“Though the Empire again held Constantinople after recovering it from the Fourth Crusade, it was far from the power it had been in the early medieval period. At the time of Michael VIII’s reclamation of Constantinople, the Byzantine territories were confined to Thrace and northern Greece and a part of Western Turkey. The Turks had taken territory in Asia Minor up to the territory of Nicomedia in the north and near to the island of Rhodes in the south. A more sophisticated threat by this time, the Bulgarian Empire, and the Serbian Empires fought against the Byzantines as well. The city itself was greatly weakened by the Black Death and a large earthquake as well as civil wars that divided the populace. Under the Palaiologoi dynasty established after the reclamation of Constantinople, the empire became a shadow of its former self while a new eastern power set its sights on the great city.”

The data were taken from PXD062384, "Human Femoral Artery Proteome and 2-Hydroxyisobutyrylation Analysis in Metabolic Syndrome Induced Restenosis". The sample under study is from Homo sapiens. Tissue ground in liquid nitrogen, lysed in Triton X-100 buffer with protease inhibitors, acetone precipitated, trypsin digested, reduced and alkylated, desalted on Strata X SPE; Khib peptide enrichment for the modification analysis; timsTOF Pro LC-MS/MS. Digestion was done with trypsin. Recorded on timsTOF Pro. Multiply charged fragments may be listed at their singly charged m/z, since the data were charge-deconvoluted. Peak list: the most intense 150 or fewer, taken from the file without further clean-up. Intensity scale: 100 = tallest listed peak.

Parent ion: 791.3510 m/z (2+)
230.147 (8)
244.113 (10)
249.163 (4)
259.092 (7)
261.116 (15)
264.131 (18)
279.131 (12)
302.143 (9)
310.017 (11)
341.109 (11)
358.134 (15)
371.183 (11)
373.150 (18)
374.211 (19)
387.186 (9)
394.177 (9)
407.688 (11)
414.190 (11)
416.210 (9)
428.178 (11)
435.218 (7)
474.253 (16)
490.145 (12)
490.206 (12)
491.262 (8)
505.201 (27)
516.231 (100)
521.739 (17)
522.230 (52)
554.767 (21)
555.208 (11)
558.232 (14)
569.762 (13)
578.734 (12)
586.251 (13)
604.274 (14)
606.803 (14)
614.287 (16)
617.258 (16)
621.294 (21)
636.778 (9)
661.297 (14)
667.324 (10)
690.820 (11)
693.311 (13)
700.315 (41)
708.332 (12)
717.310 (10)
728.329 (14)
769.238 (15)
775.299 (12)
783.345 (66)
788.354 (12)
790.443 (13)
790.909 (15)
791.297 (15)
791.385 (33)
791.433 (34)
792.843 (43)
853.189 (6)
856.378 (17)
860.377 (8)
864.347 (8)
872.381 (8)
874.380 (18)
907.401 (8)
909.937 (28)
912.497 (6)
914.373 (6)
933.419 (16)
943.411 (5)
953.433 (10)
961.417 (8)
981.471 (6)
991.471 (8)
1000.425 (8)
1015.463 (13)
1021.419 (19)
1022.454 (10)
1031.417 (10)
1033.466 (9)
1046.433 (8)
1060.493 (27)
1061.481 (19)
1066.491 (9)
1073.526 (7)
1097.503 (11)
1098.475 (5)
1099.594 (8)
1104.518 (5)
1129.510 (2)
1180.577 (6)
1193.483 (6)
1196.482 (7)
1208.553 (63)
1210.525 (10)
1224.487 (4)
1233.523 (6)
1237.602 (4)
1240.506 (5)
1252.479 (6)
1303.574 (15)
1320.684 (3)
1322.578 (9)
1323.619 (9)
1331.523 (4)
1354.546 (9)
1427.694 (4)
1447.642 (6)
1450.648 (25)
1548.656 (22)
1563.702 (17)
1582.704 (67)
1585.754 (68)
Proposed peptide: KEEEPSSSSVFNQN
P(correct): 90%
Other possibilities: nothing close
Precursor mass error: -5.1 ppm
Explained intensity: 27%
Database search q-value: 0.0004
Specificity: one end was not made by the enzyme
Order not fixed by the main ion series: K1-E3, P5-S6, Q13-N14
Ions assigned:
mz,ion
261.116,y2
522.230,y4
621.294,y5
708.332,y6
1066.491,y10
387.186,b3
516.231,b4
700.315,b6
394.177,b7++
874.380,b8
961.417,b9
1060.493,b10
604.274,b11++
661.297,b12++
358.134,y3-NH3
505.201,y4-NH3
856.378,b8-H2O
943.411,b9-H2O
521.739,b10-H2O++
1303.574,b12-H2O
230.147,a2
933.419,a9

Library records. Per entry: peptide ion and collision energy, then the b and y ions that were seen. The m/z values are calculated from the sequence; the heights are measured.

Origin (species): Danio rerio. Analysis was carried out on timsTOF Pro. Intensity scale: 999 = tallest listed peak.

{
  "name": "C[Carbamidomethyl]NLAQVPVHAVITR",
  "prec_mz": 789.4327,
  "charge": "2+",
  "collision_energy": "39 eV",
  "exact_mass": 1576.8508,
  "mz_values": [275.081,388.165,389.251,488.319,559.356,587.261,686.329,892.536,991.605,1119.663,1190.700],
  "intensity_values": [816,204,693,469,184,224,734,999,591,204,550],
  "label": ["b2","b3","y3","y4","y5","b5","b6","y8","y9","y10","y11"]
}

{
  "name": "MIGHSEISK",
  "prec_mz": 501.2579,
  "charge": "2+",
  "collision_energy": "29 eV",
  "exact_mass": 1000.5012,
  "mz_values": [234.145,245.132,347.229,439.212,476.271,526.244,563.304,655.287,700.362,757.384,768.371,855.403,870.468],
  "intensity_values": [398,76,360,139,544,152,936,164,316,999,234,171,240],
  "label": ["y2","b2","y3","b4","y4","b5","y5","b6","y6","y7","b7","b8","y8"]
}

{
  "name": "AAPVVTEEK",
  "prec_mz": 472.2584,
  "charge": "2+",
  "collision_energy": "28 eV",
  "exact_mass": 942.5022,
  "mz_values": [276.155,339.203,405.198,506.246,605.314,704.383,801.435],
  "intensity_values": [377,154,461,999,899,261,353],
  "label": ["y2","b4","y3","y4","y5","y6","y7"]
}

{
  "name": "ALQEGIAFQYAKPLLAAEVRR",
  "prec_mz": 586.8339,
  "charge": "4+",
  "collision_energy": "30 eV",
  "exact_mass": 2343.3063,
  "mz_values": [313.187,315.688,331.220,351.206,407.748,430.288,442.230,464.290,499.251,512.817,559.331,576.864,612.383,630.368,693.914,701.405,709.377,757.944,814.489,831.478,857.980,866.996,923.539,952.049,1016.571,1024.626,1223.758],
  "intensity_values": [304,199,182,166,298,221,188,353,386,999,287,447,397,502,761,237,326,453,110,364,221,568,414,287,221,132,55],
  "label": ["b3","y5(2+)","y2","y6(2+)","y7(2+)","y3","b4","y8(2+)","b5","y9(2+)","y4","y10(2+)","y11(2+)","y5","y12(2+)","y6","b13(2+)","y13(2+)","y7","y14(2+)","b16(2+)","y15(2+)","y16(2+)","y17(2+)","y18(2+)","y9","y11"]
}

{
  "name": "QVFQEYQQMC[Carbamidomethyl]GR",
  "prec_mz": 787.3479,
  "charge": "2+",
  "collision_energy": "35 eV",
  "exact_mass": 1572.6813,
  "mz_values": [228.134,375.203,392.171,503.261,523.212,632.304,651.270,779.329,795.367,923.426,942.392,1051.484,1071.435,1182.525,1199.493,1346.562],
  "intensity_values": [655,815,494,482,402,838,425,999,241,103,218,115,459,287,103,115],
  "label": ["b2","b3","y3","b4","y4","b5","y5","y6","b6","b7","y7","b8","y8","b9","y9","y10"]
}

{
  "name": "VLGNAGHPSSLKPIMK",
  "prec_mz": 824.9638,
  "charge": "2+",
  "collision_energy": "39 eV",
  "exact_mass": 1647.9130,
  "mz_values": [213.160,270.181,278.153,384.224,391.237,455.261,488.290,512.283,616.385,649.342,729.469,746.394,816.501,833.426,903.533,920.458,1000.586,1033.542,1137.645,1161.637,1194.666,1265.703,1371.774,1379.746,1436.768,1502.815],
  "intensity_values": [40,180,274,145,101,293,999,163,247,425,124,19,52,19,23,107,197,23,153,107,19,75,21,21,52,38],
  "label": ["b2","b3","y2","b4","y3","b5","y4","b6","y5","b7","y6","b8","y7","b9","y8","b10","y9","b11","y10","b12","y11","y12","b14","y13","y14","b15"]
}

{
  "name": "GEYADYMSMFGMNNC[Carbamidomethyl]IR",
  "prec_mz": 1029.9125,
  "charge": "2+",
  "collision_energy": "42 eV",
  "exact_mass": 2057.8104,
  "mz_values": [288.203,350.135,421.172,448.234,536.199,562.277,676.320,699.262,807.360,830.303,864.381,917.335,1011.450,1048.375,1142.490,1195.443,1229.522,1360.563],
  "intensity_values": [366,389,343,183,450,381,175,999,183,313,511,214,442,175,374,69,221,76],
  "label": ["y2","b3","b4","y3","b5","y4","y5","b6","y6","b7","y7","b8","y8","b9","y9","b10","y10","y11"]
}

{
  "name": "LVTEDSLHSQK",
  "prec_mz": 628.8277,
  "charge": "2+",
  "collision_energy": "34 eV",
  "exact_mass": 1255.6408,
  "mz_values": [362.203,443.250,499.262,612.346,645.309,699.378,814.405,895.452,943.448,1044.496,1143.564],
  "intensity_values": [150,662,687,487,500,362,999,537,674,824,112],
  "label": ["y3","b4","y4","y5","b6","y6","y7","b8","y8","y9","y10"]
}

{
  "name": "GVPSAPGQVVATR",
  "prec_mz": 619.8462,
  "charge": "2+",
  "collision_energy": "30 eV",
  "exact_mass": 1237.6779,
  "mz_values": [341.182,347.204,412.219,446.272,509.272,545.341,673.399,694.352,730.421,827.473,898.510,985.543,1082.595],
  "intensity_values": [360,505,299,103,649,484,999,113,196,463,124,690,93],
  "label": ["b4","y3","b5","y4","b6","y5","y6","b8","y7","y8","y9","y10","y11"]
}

The Byzantines needed the leaders of Europe to assist and protect them. They requested support from the Roman Catholic Church by appealing directly to the pope but they would not receive help without certain demands being met. The cost was Byzantine converting to Catholicism. This logically might have been something easily met; however, the people of Byzantine would hear none of it. The emperors were more than willing to pay this price in order to get protection but it wasn’t to be so.
The western Civilization ER Services report that the people would not budge.